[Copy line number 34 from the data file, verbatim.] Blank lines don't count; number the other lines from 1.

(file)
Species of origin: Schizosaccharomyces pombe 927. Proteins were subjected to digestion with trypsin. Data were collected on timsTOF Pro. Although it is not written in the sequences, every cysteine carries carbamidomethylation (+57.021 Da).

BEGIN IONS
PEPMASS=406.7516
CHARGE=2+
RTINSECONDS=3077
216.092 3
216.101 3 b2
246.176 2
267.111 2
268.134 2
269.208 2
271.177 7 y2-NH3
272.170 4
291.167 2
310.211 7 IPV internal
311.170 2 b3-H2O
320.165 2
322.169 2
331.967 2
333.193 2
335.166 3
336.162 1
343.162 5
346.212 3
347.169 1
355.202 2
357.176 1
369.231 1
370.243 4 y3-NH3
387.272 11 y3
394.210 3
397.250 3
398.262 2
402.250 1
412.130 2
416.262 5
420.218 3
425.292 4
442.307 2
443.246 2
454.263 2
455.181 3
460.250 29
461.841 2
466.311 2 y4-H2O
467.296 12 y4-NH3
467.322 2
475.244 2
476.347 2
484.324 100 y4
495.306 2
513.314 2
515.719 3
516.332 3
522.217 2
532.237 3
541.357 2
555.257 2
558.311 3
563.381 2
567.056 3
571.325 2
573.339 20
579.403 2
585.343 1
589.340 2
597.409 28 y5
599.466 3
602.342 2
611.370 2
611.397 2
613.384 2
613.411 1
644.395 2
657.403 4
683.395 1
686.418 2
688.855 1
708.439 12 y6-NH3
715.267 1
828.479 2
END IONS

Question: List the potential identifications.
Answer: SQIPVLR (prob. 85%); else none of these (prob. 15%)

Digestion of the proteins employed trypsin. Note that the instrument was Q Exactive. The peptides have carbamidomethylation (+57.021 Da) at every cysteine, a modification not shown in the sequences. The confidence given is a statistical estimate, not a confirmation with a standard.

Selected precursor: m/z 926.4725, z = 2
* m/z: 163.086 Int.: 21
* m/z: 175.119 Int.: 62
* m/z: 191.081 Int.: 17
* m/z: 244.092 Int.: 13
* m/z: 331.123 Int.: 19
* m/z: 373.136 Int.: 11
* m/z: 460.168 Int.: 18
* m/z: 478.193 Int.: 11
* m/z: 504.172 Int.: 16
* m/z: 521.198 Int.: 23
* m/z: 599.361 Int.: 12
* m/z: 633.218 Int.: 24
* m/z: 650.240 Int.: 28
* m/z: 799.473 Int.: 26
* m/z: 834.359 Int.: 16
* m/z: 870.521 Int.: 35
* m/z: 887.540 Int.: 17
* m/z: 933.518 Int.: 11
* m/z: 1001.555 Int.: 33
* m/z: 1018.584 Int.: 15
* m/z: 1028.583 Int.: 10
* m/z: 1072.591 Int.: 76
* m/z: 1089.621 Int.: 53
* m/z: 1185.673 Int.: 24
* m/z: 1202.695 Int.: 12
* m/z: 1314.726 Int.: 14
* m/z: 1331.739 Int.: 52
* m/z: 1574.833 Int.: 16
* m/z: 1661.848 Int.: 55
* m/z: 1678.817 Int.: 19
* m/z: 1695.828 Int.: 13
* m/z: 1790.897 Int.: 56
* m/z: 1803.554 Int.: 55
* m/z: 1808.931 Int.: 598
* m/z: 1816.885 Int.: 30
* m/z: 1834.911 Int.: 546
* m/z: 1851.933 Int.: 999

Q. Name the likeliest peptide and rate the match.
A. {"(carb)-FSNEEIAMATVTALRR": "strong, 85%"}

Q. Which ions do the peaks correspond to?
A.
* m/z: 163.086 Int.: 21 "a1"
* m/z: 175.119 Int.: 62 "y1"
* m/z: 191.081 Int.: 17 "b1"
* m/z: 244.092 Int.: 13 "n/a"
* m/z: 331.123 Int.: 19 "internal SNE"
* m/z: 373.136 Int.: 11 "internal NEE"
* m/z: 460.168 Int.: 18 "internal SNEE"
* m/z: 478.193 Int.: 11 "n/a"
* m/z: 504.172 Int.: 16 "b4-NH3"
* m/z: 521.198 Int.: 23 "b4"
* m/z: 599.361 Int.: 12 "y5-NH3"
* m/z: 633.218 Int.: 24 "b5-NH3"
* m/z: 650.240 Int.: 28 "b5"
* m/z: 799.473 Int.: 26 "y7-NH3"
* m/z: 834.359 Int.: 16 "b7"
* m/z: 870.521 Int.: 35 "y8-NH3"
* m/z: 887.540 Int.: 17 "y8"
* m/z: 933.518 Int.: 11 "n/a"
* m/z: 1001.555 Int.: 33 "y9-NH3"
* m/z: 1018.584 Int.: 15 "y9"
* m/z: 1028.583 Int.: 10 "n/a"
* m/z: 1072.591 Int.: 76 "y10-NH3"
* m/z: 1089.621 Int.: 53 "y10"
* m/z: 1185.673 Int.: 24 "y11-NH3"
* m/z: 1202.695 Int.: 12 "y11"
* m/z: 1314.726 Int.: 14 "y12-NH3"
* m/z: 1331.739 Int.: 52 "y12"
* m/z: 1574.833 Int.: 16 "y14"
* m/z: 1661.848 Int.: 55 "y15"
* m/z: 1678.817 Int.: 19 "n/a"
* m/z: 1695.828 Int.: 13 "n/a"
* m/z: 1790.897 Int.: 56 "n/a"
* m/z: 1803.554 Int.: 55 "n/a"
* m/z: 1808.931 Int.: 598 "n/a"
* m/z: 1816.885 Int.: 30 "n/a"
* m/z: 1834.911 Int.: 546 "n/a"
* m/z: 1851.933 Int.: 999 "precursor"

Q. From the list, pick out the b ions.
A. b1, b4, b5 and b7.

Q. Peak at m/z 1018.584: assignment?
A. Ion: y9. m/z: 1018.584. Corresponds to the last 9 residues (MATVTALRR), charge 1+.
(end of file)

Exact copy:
402.250 1